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United States v. Cordova

United States Court of Appeals, Tenth Circuit

July 6, 2015

UNITED STATES OF AMERICA, Plaintiff - Appellee,
v.
OMERO CORDOVA, a/k/a Omar L. Cordova, Defendant - Appellant

Appeal from the United States District Court for the Western District of Oklahoma. (D.C. No. 5:13-CR-00137-HE-1).

J. Lance Hopkins, Tahlequah, Oklahoma for Appellant.

David McCrary, Assistant United States Attorney (Sanford C. Coats, United States Attorney, and Edward J. Kumiega, Assistant United States Attorney, with him on the brief), Oklahoma City, Oklahoma, for Appellee.

Before MATHESON, McKAY, and MORITZ, Circuit Judges.

OPINION

MORITZ, Circuit Judge

While executing a search warrant at Omero Cordova's home, law enforcement found marijuana, firearms, and drug paraphernalia, and Cordova admitted ownership of the items. Charged with various offenses, Cordova sought to suppress the evidence against him. Although the district court agreed the affidavit failed to provide probable cause, it denied Cordova's motion to suppress under the good faith exception to the warrant requirement. The court also rejected Cordova's separate motion to suppress his statements, concluding his confession was voluntary. A jury subsequently convicted Cordova of all six charges against him. Cordova appeals, challenging the district court's denial of his motions to suppress the evidence and his statements.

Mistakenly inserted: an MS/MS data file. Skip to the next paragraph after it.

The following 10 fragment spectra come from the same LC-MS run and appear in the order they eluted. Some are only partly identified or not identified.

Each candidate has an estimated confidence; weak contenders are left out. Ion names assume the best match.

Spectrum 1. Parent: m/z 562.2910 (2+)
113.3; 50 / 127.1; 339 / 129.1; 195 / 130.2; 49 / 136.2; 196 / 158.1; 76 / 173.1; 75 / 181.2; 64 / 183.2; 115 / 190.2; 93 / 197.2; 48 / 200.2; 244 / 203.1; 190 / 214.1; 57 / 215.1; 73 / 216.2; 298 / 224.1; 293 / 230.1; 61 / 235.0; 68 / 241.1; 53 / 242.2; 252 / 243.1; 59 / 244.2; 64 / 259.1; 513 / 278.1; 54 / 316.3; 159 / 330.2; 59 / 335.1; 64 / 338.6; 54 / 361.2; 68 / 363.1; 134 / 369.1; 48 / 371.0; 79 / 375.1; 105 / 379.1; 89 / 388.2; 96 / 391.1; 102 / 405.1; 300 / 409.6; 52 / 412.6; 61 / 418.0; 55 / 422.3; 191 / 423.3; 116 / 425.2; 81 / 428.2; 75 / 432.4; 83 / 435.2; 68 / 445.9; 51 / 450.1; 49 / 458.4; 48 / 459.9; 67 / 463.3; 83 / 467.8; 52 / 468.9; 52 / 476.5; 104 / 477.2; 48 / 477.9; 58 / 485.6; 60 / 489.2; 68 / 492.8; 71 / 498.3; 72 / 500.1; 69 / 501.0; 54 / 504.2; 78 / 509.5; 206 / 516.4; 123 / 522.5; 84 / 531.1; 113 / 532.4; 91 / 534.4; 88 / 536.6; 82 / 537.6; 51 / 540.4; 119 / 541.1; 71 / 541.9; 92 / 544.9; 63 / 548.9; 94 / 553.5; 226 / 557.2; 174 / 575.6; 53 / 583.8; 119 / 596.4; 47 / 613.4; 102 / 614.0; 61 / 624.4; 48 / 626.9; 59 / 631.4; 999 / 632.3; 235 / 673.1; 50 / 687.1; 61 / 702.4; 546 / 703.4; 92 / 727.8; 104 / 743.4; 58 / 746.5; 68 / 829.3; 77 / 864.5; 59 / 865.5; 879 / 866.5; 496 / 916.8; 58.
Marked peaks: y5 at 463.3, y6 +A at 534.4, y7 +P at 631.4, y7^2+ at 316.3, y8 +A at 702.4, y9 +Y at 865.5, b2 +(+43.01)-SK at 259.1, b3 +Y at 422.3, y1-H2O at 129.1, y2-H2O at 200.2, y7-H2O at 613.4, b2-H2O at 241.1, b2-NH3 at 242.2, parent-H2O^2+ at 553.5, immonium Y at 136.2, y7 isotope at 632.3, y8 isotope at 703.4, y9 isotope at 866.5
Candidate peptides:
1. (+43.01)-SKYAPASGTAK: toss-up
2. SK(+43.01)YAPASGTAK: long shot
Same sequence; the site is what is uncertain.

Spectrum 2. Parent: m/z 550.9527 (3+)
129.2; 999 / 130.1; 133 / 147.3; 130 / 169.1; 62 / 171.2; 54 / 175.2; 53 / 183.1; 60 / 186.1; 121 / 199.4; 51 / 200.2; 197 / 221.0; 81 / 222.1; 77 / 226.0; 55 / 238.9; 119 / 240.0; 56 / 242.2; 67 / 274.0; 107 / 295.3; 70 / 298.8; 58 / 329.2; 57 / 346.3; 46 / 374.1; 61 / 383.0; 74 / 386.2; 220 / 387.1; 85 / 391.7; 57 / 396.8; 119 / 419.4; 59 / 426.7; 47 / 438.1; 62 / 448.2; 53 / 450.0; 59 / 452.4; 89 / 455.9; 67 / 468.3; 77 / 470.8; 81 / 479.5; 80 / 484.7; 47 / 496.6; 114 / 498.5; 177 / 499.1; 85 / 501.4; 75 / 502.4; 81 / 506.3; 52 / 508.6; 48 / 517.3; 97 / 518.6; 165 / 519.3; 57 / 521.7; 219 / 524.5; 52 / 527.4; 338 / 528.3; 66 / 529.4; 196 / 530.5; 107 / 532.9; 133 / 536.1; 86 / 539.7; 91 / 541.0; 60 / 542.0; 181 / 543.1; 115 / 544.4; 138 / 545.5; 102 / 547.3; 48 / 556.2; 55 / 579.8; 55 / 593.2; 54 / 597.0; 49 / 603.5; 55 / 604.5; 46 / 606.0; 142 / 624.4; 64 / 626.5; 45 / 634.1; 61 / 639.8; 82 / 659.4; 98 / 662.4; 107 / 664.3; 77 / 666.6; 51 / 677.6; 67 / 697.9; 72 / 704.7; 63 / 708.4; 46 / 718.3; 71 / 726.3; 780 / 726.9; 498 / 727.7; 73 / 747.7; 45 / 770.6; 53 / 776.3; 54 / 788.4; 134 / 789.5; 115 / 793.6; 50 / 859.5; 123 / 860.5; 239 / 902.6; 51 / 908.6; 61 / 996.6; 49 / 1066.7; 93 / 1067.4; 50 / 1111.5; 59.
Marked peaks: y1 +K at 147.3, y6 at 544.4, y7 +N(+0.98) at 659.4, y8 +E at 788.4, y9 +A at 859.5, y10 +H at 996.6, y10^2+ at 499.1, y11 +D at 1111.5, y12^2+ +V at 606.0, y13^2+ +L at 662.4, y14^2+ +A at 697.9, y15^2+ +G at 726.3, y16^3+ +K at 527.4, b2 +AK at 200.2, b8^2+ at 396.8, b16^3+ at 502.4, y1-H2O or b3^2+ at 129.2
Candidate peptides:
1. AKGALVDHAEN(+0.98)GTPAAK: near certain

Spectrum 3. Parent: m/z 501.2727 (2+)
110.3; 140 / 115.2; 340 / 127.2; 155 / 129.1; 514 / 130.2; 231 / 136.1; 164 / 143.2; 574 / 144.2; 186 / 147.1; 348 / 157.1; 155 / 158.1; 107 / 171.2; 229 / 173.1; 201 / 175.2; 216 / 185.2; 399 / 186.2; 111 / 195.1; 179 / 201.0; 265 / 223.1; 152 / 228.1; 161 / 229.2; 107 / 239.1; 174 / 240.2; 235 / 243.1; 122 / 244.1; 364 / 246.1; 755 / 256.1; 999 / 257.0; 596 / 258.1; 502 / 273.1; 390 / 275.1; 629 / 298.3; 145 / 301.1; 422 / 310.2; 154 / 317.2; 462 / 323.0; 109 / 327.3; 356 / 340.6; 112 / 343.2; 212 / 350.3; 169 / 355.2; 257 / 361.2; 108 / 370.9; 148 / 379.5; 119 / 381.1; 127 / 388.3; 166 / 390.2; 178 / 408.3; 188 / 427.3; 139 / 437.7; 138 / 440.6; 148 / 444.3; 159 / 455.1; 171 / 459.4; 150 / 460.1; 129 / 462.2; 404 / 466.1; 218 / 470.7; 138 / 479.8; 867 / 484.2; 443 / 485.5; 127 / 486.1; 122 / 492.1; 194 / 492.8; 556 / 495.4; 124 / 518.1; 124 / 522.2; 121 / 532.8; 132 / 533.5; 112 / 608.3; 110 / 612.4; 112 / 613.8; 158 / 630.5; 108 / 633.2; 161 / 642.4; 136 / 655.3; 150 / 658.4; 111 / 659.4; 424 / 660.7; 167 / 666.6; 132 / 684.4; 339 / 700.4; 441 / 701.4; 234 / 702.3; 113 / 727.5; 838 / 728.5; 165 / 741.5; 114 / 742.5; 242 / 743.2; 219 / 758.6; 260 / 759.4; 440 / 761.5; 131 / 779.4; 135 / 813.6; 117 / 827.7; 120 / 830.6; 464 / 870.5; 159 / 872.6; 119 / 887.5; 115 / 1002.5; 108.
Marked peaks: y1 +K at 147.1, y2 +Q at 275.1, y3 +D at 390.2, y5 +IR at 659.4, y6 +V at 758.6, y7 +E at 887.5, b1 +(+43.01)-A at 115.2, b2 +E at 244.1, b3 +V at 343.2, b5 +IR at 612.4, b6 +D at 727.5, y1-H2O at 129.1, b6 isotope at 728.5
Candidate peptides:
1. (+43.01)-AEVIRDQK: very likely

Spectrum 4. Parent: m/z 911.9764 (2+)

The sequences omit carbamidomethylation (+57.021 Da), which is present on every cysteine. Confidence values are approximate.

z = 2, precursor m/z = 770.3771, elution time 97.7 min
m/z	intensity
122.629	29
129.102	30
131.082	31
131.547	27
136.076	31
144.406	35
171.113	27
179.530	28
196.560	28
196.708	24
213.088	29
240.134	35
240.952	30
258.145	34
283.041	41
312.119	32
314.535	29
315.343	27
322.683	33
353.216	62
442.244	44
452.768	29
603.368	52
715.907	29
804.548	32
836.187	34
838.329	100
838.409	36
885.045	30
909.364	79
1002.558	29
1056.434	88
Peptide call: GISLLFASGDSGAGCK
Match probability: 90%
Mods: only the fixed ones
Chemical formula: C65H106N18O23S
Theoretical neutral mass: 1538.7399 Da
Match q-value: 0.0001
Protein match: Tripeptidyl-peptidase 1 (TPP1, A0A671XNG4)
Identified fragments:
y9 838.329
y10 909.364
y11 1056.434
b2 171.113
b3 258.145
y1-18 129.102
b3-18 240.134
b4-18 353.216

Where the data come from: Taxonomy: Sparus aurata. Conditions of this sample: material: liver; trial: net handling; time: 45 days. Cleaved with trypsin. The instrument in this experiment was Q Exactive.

Exercising jurisdiction under 28 U.S.C. § 1291, we reverse. We conclude the affidavit contained so few facts implicating either Cordova or his current home that a reasonable officer could not have relied on the warrant in good faith. Because the government conceded at oral argument that if the good faith exception doesn't apply then Cordova's statements must also be suppressed as fruit of the poisonous tree, we need not address Cordova's second issue and we remand for further proceedings.

Factual and Procedural Background